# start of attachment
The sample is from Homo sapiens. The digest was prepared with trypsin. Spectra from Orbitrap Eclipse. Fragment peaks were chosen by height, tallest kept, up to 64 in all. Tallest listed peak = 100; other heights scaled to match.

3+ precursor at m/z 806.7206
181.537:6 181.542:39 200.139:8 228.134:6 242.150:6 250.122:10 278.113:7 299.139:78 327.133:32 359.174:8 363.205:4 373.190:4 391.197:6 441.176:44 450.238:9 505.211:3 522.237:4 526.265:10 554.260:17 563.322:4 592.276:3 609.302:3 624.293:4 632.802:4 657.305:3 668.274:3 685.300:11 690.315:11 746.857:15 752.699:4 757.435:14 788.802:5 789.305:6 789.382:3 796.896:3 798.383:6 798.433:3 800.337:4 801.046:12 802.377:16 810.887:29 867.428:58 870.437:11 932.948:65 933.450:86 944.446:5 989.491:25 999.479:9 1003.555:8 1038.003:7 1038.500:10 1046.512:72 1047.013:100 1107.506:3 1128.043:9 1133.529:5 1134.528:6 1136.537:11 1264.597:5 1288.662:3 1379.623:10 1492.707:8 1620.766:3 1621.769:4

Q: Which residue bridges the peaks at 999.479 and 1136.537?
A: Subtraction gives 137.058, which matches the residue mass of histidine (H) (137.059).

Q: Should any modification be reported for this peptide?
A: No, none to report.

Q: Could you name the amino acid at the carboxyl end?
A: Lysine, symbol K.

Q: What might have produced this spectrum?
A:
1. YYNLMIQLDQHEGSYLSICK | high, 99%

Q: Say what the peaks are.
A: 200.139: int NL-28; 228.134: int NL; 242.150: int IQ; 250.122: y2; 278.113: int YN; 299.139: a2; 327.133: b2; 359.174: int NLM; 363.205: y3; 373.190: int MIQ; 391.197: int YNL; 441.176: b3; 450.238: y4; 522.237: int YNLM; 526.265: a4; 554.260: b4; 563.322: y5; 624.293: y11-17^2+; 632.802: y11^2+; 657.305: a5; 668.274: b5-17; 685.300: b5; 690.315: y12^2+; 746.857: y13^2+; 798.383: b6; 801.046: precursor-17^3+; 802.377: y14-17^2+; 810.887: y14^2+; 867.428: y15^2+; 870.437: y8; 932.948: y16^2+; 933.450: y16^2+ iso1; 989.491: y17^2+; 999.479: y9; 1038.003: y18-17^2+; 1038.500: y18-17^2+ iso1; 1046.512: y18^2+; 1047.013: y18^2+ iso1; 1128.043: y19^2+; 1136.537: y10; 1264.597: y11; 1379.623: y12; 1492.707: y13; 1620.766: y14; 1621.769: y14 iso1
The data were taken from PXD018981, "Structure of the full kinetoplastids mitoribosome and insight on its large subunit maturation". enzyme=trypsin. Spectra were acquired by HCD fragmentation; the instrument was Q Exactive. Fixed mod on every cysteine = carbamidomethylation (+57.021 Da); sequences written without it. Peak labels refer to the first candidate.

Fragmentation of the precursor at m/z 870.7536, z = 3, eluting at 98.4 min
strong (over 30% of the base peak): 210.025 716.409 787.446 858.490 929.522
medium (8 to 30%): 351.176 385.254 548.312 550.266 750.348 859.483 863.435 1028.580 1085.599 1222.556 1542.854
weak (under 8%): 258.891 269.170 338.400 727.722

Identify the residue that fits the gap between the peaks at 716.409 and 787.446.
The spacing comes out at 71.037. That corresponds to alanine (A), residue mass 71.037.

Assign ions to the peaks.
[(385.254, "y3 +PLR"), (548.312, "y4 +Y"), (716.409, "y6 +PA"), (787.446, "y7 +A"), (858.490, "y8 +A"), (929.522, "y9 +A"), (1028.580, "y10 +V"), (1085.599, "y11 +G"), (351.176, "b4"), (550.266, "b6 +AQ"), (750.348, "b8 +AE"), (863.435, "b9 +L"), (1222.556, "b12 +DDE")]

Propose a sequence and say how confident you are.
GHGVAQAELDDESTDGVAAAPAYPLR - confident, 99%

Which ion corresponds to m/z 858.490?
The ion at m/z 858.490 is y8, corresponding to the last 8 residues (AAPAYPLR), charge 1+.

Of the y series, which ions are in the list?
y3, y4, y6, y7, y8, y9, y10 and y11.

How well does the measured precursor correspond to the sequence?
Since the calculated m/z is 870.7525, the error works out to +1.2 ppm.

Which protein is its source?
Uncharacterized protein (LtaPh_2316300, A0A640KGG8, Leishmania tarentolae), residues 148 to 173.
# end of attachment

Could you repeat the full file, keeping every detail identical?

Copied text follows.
The sample is from Homo sapiens. The digest was prepared with trypsin. Spectra from Orbitrap Eclipse. Fragment peaks were chosen by height, tallest kept, up to 64 in all. Tallest listed peak = 100; other heights scaled to match.

3+ precursor at m/z 806.7206
181.537:6 181.542:39 200.139:8 228.134:6 242.150:6 250.122:10 278.113:7 299.139:78 327.133:32 359.174:8 363.205:4 373.190:4 391.197:6 441.176:44 450.238:9 505.211:3 522.237:4 526.265:10 554.260:17 563.322:4 592.276:3 609.302:3 624.293:4 632.802:4 657.305:3 668.274:3 685.300:11 690.315:11 746.857:15 752.699:4 757.435:14 788.802:5 789.305:6 789.382:3 796.896:3 798.383:6 798.433:3 800.337:4 801.046:12 802.377:16 810.887:29 867.428:58 870.437:11 932.948:65 933.450:86 944.446:5 989.491:25 999.479:9 1003.555:8 1038.003:7 1038.500:10 1046.512:72 1047.013:100 1107.506:3 1128.043:9 1133.529:5 1134.528:6 1136.537:11 1264.597:5 1288.662:3 1379.623:10 1492.707:8 1620.766:3 1621.769:4

Q: Which residue bridges the peaks at 999.479 and 1136.537?
A: Subtraction gives 137.058, which matches the residue mass of histidine (H) (137.059).

Q: Should any modification be reported for this peptide?
A: No, none to report.

Q: Could you name the amino acid at the carboxyl end?
A: Lysine, symbol K.

Q: What might have produced this spectrum?
A:
1. YYNLMIQLDQHEGSYLSICK | high, 99%

Q: Say what the peaks are.
A: 200.139: int NL-28; 228.134: int NL; 242.150: int IQ; 250.122: y2; 278.113: int YN; 299.139: a2; 327.133: b2; 359.174: int NLM; 363.205: y3; 373.190: int MIQ; 391.197: int YNL; 441.176: b3; 450.238: y4; 522.237: int YNLM; 526.265: a4; 554.260: b4; 563.322: y5; 624.293: y11-17^2+; 632.802: y11^2+; 657.305: a5; 668.274: b5-17; 685.300: b5; 690.315: y12^2+; 746.857: y13^2+; 798.383: b6; 801.046: precursor-17^3+; 802.377: y14-17^2+; 810.887: y14^2+; 867.428: y15^2+; 870.437: y8; 932.948: y16^2+; 933.450: y16^2+ iso1; 989.491: y17^2+; 999.479: y9; 1038.003: y18-17^2+; 1038.500: y18-17^2+ iso1; 1046.512: y18^2+; 1047.013: y18^2+ iso1; 1128.043: y19^2+; 1136.537: y10; 1264.597: y11; 1379.623: y12; 1492.707: y13; 1620.766: y14; 1621.769: y14 iso1
The data were taken from PXD018981, "Structure of the full kinetoplastids mitoribosome and insight on its large subunit maturation". enzyme=trypsin. Spectra were acquired by HCD fragmentation; the instrument was Q Exactive. Fixed mod on every cysteine = carbamidomethylation (+57.021 Da); sequences written without it. Peak labels refer to the first candidate.

Fragmentation of the precursor at m/z 870.7536, z = 3, eluting at 98.4 min
strong (over 30% of the base peak): 210.025 716.409 787.446 858.490 929.522
medium (8 to 30%): 351.176 385.254 548.312 550.266 750.348 859.483 863.435 1028.580 1085.599 1222.556 1542.854
weak (under 8%): 258.891 269.170 338.400 727.722

Identify the residue that fits the gap between the peaks at 716.409 and 787.446.
The spacing comes out at 71.037. That corresponds to alanine (A), residue mass 71.037.

Assign ions to the peaks.
[(385.254, "y3 +PLR"), (548.312, "y4 +Y"), (716.409, "y6 +PA"), (787.446, "y7 +A"), (858.490, "y8 +A"), (929.522, "y9 +A"), (1028.580, "y10 +V"), (1085.599, "y11 +G"), (351.176, "b4"), (550.266, "b6 +AQ"), (750.348, "b8 +AE"), (863.435, "b9 +L"), (1222.556, "b12 +DDE")]

Propose a sequence and say how confident you are.
GHGVAQAELDDESTDGVAAAPAYPLR - confident, 99%

Which ion corresponds to m/z 858.490?
The ion at m/z 858.490 is y8, corresponding to the last 8 residues (AAPAYPLR), charge 1+.

Of the y series, which ions are in the list?
y3, y4, y6, y7, y8, y9, y10 and y11.

How well does the measured precursor correspond to the sequence?
Since the calculated m/z is 870.7525, the error works out to +1.2 ppm.

Which protein is its source?
Uncharacterized protein (LtaPh_2316300, A0A640KGG8, Leishmania tarentolae), residues 148 to 173.